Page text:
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In Soul Babies, Mark Anthony Neal explains the complexities and contradictions of black life and culture after the end of the Civil Rights era. He traces the emergence of what he calls a "post-soul aesthetic," a transformation of values that marked a profound change in African American thought and experience.
During the 1960s, the media offered symbolic attempts to satisfy demands for racial equality. Television shows like Julia and I Spy brought black characters into living rooms but failed to do justice to the figures they invented. (Neither black lead had a romantic relationship, for example.) In response, a new generation began to view the sixties and its accomplishments with a surprising irreverence.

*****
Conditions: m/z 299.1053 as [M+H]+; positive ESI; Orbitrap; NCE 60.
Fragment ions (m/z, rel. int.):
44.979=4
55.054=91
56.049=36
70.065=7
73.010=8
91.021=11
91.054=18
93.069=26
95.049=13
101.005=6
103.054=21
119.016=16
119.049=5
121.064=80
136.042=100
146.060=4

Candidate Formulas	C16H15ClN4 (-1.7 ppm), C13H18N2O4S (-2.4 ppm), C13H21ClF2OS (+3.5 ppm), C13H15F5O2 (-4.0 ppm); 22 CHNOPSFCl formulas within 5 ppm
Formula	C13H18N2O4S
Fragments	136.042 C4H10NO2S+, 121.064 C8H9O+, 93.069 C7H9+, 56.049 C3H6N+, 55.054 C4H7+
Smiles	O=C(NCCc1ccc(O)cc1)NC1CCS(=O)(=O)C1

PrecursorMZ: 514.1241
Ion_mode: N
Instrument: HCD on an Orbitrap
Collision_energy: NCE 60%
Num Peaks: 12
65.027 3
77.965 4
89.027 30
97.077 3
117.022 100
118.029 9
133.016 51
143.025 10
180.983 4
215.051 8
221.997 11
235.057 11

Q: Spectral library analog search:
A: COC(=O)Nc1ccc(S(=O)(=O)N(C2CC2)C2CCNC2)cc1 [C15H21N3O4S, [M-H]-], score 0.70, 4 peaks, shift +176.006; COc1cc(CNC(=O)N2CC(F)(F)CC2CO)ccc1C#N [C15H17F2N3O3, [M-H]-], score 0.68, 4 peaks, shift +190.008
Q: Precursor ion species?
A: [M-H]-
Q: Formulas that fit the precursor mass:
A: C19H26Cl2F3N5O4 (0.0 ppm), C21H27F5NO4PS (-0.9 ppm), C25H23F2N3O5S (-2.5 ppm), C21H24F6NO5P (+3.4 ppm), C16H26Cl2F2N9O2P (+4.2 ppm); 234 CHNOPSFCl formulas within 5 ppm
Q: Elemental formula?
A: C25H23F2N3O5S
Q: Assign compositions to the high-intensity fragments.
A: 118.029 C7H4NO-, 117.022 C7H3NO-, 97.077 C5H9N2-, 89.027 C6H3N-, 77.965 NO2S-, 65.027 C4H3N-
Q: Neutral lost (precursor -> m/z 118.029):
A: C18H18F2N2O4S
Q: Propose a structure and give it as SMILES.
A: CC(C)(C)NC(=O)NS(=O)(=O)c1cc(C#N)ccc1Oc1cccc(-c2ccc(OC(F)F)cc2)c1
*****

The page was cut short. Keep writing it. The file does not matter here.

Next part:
Mark Anthony Neal draws upon his encyclopedic knowledge of black popular culture to examine the tension between a legacy of political activism and a more complex, ironic view of race and culture.
The Cosby Show, the Boondocks comic strip, an R. Kelly ballad, Eddie Murphy's comedy, and blaxploitation films are all part of his vivid synthesis of new cultural forms and energies.
Lively and provocative, Soul Babies offers a valuable new way of thinking about black popular culture and the legacy of the sixties.